Friday, October 7, 2016

Veronica's Grave

Veronica's Grave
by Barbara Bracht Donsky

Genre: Memoir

Synopsis:  When Barbara Bracht's mother disappears from her life-no one tells her that her mother has died-she is left a confused child whose blue-collar father is intent upon erasing any memory of her mother.  Forced to keep the secret of her mother's existence from her younger brother, Barbara struggles to keep from being crushed under the weight of family secrets as she comes of age and strives to educate herself, despite her father's stance against women's education.

Told with true literacy sensibility, this captivating memoir asks us to consider what it is that parents owe their children, and how far a child need go to make things right for her family.
from the back of the book

Review:  Barbara Donsky tells us the story of her life as she grew up with her family after her mother died.  The memoir is written in such an easy-going way that makes it very fast to read and it made me forget that I was reading the true story of Donsky's life.  At times I thought I was reading an engaging fictional book and I had to stop to remind myself that this story was not made up.  Donsky spends very little time talking about her earliest memories of her mother and the changes that occurred in her early life after her mother "went missing" as she called it in the book.  Most of the story is about Donsky's life growing up in New York City with her father, step-mother (who she called mom) and her two brothers, and then her life after she turns 18 when she manages to escape the clutches of her family.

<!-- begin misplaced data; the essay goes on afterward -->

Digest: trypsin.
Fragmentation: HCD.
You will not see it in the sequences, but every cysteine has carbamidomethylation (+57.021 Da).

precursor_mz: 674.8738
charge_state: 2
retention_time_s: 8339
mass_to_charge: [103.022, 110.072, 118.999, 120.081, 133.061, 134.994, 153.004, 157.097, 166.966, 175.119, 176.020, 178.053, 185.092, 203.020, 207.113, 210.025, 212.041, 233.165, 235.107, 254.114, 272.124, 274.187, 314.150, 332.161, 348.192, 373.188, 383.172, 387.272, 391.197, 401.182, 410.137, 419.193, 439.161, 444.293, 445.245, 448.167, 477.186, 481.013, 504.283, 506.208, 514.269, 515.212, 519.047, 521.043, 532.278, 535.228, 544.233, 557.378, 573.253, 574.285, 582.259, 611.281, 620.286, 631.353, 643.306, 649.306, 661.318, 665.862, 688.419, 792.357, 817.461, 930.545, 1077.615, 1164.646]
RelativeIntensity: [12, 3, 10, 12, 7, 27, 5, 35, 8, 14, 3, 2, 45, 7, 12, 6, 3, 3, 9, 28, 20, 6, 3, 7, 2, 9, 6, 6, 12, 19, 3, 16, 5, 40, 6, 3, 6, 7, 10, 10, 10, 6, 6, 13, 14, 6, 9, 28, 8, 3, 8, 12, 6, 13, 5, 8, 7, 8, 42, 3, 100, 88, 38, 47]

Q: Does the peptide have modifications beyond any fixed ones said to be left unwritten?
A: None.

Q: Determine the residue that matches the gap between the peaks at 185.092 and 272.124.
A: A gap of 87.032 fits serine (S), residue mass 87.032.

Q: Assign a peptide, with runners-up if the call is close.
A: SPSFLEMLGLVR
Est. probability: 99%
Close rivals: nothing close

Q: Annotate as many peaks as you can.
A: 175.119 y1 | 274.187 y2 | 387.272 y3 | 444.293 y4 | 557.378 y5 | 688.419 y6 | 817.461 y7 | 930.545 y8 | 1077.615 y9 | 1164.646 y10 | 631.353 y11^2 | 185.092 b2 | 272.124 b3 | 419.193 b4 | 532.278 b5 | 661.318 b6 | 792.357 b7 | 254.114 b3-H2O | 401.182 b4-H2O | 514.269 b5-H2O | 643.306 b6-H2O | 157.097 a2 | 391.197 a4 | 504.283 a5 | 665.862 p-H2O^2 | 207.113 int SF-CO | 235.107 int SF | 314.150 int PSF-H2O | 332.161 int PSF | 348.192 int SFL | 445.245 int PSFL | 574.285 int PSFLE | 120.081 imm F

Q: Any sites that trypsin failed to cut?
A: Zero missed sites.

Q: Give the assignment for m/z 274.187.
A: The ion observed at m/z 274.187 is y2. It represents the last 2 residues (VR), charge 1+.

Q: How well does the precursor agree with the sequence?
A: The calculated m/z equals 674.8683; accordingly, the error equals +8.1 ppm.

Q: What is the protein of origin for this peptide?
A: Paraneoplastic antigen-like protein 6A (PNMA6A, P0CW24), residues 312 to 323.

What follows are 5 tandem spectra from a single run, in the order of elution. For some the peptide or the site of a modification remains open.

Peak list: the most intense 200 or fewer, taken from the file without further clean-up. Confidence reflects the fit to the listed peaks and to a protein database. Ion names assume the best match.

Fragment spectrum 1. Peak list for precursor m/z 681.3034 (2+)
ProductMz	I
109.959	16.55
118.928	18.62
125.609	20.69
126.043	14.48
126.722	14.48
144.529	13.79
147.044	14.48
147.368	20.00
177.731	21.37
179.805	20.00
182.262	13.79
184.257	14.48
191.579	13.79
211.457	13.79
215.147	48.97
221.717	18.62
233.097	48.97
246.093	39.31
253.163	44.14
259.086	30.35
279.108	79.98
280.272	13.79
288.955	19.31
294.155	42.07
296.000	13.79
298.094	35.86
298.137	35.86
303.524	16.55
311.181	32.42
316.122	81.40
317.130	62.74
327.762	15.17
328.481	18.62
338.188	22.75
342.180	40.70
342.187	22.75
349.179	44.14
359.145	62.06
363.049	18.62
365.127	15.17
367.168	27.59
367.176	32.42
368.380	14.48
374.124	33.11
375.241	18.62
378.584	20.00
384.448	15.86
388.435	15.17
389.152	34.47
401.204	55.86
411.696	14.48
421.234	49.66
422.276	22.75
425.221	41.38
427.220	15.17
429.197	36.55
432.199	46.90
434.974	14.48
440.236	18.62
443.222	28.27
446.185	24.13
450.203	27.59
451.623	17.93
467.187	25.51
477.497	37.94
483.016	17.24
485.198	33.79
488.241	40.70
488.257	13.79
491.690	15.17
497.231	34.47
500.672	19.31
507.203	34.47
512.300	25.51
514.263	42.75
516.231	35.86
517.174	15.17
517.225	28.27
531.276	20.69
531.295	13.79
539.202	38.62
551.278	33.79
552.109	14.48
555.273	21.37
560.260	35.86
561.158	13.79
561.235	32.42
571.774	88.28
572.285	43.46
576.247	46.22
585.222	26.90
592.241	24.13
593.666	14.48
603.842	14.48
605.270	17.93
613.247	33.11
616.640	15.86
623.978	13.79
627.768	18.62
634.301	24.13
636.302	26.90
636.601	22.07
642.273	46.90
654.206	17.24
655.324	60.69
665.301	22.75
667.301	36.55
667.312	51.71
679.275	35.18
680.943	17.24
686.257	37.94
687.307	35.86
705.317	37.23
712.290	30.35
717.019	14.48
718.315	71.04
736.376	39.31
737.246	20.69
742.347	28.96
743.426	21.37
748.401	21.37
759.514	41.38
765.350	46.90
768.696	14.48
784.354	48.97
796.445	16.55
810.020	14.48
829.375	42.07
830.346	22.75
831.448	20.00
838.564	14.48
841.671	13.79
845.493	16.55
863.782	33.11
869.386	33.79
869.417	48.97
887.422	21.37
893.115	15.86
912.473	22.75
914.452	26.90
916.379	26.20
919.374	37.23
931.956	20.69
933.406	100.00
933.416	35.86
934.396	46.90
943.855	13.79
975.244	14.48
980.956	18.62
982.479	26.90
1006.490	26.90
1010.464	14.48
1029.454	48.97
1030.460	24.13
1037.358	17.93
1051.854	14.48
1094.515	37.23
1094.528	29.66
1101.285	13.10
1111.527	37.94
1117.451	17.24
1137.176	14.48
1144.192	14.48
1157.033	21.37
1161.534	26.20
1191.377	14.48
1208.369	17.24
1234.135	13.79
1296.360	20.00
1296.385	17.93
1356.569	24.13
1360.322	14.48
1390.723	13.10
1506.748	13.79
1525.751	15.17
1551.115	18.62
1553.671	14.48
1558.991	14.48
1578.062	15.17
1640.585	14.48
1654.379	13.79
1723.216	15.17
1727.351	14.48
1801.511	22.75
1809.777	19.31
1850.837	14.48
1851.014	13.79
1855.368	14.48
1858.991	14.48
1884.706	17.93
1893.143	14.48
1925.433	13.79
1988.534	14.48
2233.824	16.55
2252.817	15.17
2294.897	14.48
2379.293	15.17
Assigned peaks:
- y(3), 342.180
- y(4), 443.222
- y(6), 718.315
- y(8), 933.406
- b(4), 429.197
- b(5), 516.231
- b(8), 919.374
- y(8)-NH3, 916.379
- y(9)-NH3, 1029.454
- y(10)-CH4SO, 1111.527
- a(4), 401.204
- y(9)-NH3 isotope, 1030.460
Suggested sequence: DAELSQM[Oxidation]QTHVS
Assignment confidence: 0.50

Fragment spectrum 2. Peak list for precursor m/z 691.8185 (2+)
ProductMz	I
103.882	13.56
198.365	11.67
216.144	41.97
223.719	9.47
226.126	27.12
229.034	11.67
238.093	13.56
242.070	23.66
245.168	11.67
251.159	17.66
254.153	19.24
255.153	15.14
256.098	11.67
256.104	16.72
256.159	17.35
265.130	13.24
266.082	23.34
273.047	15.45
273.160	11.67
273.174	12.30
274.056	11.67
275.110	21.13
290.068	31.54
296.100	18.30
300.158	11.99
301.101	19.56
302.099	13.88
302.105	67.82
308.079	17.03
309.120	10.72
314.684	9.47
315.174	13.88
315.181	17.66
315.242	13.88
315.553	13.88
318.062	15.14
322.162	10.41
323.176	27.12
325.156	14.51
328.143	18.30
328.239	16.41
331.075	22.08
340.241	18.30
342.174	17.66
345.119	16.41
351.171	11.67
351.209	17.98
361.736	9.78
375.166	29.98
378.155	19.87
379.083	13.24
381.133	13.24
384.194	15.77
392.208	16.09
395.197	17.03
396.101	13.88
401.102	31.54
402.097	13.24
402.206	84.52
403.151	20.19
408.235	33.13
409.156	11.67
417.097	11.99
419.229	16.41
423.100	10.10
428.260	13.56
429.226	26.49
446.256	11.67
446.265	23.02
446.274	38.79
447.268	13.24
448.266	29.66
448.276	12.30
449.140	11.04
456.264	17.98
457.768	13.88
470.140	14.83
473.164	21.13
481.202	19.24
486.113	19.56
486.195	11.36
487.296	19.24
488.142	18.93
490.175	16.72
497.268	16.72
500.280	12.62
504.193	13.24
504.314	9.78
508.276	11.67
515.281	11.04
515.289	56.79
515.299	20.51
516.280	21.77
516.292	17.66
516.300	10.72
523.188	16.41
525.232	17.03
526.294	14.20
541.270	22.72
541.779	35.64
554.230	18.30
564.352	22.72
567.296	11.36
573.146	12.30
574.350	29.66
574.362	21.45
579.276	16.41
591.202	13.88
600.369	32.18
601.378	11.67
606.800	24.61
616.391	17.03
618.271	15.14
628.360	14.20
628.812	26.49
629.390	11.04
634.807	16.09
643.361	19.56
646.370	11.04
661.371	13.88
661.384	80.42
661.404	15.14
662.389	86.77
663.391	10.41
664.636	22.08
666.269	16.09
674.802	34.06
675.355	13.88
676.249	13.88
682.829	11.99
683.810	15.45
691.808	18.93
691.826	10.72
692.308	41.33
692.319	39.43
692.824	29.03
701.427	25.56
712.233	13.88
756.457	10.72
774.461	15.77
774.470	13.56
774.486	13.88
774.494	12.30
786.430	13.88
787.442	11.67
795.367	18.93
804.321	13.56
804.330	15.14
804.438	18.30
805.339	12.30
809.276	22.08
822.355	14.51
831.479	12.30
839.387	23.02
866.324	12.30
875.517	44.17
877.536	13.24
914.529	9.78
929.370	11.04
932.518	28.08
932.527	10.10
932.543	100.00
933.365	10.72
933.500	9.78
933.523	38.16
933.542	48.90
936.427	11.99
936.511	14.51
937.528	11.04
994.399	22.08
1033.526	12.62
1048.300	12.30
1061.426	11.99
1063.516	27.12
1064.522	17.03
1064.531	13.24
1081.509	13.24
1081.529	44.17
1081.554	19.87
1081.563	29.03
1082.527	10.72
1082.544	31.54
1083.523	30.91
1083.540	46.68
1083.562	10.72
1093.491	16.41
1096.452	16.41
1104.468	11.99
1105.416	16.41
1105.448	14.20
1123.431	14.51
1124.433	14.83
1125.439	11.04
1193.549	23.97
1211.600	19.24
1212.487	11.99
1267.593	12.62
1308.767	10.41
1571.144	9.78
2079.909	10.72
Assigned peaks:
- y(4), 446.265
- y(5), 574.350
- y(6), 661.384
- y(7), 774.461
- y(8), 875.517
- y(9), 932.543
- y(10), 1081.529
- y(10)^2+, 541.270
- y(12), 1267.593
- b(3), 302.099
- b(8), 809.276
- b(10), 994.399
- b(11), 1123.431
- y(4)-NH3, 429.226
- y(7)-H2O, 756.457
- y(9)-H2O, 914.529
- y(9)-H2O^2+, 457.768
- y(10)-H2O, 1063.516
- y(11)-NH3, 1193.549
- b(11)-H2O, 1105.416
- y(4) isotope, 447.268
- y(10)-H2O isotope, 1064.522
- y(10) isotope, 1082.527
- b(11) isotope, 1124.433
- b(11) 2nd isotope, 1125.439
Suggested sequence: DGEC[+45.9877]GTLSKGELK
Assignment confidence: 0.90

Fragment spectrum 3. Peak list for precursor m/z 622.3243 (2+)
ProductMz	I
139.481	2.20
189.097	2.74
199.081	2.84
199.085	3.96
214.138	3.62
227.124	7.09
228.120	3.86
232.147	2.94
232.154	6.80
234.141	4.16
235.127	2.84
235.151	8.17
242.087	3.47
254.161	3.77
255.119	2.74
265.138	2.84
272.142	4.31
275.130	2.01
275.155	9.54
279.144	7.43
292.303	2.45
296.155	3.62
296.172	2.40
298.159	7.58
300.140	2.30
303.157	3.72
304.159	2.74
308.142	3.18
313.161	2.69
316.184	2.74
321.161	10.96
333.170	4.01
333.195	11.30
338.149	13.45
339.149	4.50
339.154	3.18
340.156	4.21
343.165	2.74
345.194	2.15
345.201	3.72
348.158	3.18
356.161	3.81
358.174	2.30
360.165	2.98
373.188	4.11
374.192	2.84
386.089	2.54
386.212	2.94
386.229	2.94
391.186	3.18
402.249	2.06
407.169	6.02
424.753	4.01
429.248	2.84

While I found the look back at her life and what life was like for a woman in that day and age very captivating, I struggled with understanding the connection to how Donsky felt about her missing mother.  From the title and the summary of the story, I would assume that most of the book is about how Donsky struggled in her life to live without her mother but more of the struggles in the book were those she had with her controlling father.  Donsky does bring up at various times throughout the book about how she felt about living without her mother but those seemed to be more afterthoughts than part of her story.  I very much appreciated the end of the book when Donsky visits her mother's grave and the reflection that she includes about her life and the impact her mother's death had on her feelings and insecurities growing up.  I just wish that these reflections had been a larger part of her story throughout the book rather than just added in the last few pages of the book.

I was sent this book in exchange for an honest, fair review.  Thank you for sending me the book!

Rating: 3.5 stars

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